Christmas Is Coming…
Like many families of disabled children, we view approaching holidays with a sense of dread. That may sound dramatic, but it is the reality for families for whom school is not just about education, but is about essential respite.
The needs of my child are so great that she requires at least one to one care at all times, most of the time we cannot be more than a metre from her. Other times, when her seizures are very bad, we have to physically hold her on a harness as she walks around to prevent injury.
Being tethered to your child like this gives a whole new meaning to attachment parenting.
Christmas for us evokes all sorts of emotions, of course there is some excitement, but it comes with a sense of heavy apprehension. Will we get a seizure free day? Will we be in hospital? What would that mean for our other child? The weight of it is tiring.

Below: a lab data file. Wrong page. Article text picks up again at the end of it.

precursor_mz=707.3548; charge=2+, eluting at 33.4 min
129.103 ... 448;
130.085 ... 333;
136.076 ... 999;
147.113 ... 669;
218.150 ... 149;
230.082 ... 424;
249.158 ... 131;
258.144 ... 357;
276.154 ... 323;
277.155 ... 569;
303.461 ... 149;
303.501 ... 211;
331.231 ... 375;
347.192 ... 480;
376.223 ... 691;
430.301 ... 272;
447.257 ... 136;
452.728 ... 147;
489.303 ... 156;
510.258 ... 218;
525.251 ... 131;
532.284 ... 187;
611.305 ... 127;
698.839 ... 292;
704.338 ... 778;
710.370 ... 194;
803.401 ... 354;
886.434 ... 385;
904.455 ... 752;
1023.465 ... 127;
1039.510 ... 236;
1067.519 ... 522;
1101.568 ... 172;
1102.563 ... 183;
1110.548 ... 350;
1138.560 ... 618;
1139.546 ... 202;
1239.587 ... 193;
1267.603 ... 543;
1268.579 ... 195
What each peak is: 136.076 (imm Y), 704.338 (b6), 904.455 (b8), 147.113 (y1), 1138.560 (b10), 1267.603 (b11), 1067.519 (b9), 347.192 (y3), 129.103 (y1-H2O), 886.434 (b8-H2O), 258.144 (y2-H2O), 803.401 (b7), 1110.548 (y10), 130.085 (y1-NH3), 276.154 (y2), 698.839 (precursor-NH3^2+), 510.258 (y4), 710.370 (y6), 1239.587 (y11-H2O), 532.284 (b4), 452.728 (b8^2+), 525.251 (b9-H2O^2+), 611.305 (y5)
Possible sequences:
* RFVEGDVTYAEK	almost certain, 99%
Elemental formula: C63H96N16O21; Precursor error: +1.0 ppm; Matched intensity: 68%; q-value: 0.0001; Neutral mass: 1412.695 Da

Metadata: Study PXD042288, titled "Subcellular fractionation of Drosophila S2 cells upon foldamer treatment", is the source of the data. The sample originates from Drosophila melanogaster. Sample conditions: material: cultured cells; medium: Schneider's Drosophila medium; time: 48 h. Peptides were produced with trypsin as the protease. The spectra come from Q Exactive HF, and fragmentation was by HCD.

Like birthdays, Christmas can also be tinged with sadness, it can be a reminder of the things our little girl cannot do or understand, for example Father Christmas, or the anticipation of presents.
It can be exhausting to try to come up with present ideas when her development is not linear, there are only so many sensory toys one house can accommodate...
It’s important for families like ours to know they are not alone and there are some brilliant groups on Facebook that connect families and provide a supportive space for discussion. The charity Contact runs one of these.
Over the years I have learnt to try to let go of expectation or pressure when it comes to big events.
It’s a bit of trite line, but it really is just one day. In my experience of being a parent carer there is much joy to be found all year round in the good times.
I find those good moments, hours, days are turbocharged with happiness, perhaps of an intensity that typical families may not get to experience.
So, while it will always be a special occasion, Christmas for us will never be laden with the expectation that it will be a highlight of the year, that’s just as likely to occur on another day, when my little girl says a new word or has a really happy day. It’s in these times that real joy and celebration lies for us.